The many sessions with youth leaders in the Catholic environmental movement was especially reassuring. It has been evident from surveys conducted from just before the publication of Laudato Sí until this year that distressingly few priests and deacons tend to address environmental issues in their preaching. Although Pope Francis’ popularity has held steady across denominal lines, if less so among very conservative Catholics, his environmental appeal has taken years to motivate a general positive response even among the clergy. That, however, is changing, as the urgency of the situation becomes ever more manifest. A growing number of dioceses have instituted agencies to promote environmental awareness and action. Grass-roots organizations have grown exponentially, especially among the young people so well represented at the Conference.
If there are grounds for hope in the future, it lies here – in the “next generation.”
The world is blest with a number of leaders like Pope Francis and Cardinal Cupich who are leading the way to a hopeful future, which brings me back to the theme of today’s readings. Both Jeremiah and Jesus lament the poor leadership of the official shepherds of the people, specifically the religious hierarchy. Jesus may have known something about sheep and shepherds, although it is unlikely that he would have encountered many in his experience as a village construction worker and then an iterant preacher and healer. None of his immediate followers were taken from the folds. But even less than Jeremiah here, Jesus is not so much concerned with shepherds, but with their sheep, their followers.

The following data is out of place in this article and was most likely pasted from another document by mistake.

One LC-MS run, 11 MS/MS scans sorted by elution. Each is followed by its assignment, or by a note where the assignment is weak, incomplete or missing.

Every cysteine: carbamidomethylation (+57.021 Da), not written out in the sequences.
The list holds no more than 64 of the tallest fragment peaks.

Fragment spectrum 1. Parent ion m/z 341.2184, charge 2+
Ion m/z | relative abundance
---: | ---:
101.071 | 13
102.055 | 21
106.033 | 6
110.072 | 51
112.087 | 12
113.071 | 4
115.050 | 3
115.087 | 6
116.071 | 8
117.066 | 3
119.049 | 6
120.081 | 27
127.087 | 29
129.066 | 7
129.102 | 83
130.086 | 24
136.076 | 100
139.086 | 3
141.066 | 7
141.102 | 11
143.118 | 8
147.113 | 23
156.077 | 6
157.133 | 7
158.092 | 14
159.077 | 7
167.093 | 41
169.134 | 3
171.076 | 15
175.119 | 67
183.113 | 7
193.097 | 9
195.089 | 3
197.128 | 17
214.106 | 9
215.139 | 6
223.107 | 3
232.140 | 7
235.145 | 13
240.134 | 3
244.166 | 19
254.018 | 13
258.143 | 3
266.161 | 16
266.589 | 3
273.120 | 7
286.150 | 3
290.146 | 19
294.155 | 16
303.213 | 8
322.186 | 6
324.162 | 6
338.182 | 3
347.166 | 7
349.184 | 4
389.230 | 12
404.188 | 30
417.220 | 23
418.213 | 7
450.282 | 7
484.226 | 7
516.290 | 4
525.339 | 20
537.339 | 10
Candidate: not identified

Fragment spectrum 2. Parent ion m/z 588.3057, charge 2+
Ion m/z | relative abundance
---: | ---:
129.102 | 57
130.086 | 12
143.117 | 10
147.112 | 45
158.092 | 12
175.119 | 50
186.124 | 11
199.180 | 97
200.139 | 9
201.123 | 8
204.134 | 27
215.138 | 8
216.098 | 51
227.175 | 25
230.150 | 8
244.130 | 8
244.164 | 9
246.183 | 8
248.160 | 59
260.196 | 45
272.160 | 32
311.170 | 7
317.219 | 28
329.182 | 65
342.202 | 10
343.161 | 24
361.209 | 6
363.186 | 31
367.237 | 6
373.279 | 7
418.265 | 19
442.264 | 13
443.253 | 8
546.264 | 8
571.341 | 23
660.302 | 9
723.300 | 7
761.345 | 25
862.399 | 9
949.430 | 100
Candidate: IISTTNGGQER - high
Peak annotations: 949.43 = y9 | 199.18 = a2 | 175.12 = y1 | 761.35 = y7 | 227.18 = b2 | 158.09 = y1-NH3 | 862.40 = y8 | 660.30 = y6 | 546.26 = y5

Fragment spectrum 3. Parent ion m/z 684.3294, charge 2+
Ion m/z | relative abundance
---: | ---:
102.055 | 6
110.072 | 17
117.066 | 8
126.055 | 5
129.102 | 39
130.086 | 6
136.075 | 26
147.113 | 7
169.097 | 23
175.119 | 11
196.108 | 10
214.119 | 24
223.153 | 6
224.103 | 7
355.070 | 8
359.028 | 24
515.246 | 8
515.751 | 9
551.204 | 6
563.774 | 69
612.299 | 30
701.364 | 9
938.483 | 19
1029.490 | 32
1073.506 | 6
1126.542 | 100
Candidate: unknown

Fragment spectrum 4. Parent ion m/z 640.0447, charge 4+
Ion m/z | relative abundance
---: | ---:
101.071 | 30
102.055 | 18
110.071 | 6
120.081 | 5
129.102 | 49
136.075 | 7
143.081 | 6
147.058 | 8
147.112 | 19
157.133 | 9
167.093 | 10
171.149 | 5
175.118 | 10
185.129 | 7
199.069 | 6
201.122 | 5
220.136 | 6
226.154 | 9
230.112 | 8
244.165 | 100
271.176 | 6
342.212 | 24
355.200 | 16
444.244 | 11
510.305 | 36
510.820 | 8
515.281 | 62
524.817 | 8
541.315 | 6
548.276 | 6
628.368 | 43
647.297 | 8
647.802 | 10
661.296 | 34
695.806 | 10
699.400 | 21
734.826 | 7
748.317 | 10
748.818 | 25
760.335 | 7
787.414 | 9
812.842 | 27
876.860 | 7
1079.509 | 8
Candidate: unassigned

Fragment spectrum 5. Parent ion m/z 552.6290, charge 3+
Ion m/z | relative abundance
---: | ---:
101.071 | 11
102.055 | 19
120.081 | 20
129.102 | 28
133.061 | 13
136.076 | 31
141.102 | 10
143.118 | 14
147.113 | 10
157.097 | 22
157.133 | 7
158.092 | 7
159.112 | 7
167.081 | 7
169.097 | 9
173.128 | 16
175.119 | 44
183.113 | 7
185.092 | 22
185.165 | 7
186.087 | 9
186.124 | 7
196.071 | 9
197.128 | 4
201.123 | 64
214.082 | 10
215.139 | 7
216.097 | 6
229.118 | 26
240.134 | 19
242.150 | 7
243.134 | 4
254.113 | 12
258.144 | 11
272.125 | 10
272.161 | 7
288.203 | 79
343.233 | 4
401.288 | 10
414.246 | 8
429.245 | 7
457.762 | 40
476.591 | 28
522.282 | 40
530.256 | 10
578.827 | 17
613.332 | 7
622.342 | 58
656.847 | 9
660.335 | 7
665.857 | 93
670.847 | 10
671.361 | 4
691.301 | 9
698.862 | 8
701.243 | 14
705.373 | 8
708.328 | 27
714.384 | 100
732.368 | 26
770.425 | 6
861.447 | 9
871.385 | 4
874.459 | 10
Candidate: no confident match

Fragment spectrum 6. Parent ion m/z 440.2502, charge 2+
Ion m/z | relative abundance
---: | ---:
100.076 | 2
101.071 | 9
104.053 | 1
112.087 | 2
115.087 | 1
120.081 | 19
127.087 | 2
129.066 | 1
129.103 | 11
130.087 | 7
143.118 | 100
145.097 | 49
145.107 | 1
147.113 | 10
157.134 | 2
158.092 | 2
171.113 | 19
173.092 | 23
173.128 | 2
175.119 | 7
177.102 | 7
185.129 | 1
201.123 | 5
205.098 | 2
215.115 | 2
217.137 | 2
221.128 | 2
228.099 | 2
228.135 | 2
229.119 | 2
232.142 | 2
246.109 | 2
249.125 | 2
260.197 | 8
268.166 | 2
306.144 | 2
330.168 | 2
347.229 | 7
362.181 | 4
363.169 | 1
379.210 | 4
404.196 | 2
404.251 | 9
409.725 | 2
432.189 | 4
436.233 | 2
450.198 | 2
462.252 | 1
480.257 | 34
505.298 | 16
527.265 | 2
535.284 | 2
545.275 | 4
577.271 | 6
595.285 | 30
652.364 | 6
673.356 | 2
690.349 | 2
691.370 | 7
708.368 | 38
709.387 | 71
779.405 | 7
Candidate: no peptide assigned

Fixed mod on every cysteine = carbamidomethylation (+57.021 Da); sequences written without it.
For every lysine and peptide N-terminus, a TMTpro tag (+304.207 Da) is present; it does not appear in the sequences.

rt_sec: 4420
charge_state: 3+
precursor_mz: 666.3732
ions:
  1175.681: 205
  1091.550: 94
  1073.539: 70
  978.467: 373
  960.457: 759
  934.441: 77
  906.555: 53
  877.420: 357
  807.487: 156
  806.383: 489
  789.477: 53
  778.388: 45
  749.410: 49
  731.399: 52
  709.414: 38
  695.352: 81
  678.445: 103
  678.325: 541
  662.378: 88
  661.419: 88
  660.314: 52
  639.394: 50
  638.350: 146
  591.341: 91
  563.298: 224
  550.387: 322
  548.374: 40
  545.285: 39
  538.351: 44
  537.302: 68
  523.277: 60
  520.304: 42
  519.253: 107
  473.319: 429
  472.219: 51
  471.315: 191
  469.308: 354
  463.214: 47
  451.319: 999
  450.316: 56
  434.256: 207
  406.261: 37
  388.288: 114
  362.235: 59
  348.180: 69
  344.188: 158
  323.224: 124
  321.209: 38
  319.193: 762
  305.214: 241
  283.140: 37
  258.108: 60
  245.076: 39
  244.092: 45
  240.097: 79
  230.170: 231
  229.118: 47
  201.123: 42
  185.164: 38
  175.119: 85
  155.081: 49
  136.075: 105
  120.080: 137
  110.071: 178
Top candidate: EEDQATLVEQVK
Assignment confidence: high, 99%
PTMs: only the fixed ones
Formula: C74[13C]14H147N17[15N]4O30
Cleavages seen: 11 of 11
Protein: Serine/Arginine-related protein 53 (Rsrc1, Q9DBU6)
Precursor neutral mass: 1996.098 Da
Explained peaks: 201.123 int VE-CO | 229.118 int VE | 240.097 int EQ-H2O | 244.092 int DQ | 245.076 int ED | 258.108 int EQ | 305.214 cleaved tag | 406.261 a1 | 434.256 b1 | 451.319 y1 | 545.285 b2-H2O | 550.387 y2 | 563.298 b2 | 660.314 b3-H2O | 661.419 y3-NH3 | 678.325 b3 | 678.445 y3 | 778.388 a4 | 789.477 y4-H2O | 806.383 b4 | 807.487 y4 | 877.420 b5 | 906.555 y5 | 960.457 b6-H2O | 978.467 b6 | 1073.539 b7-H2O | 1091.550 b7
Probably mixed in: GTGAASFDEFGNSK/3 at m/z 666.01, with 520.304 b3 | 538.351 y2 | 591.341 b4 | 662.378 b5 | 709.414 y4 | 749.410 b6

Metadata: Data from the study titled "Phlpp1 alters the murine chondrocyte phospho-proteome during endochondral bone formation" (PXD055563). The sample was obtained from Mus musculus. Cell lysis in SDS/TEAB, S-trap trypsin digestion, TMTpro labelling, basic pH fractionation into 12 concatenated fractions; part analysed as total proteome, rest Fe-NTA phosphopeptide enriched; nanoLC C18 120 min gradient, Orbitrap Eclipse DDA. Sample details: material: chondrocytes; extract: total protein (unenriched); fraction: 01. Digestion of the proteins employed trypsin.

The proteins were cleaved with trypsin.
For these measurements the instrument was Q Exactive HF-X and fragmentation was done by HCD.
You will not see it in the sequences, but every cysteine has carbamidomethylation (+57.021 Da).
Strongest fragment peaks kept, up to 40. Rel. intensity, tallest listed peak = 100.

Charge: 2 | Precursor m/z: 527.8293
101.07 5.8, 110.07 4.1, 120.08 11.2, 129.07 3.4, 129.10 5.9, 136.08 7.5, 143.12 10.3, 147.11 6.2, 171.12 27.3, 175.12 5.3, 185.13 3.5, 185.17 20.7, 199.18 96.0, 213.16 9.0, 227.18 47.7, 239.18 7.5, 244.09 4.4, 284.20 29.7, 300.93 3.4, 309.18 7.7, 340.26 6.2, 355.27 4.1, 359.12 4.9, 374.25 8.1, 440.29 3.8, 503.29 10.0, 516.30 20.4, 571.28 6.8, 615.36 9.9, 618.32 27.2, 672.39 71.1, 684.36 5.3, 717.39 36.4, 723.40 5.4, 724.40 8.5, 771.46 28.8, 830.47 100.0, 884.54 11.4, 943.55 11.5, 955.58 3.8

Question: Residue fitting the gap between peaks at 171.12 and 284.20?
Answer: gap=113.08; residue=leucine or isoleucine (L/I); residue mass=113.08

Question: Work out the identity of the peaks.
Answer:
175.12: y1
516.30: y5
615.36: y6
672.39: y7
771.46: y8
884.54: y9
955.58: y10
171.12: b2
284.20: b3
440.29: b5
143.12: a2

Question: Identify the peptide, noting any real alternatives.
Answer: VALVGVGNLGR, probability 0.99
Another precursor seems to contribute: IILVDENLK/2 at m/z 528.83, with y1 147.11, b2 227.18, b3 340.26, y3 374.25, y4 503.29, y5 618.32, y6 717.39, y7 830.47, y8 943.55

As he will relate in another parable, wayward shepherds not only mislead the sheep, but endanger them. The hills of Palestine were a perilous place to get lost. Wild animals still prowled, and human thieves and thugs were plentiful. Careful and effective leadership requires courage and resourcefulness, a point Jesus will drive home in his parable of the Good Shepherd, the True Leader.
As I become aware at a distance of the disastrous fires in the Pacific Northwest, and the deadly and almost unprecedented rainfall and floods in Germany and Belgium, and other increasing consequences of global climate change, I am convinced that the need for concerted and effective action has never been greater. It is refreshing to be able to bear some good news in that regard.